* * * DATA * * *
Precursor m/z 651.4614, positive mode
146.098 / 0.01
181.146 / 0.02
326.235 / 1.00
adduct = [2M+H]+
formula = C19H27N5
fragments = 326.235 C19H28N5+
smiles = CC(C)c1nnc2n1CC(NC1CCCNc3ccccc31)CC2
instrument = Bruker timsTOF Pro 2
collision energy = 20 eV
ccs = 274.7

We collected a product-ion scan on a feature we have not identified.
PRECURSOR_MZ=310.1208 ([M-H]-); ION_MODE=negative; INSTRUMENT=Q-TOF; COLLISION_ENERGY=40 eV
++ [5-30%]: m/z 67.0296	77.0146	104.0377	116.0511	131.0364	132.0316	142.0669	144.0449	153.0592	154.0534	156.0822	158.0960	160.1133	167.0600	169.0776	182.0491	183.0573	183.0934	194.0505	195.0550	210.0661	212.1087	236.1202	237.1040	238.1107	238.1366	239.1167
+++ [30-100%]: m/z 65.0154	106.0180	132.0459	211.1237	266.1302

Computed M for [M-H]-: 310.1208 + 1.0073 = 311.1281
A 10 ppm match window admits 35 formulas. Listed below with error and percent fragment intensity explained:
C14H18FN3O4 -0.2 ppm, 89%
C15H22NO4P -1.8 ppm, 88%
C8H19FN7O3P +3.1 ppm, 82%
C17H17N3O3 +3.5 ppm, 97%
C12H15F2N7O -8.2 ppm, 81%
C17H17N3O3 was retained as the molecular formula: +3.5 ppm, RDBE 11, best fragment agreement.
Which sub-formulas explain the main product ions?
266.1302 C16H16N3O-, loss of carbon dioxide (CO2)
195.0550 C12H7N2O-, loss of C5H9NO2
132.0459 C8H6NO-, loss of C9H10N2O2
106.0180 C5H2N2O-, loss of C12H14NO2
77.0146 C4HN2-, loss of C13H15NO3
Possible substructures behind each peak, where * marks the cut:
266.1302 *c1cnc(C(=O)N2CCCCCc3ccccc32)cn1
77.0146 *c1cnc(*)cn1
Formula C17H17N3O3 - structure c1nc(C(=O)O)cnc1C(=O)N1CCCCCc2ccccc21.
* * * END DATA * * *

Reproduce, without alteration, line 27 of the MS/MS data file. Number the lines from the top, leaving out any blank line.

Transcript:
132.0459 C8H6NO-, loss of C9H10N2O2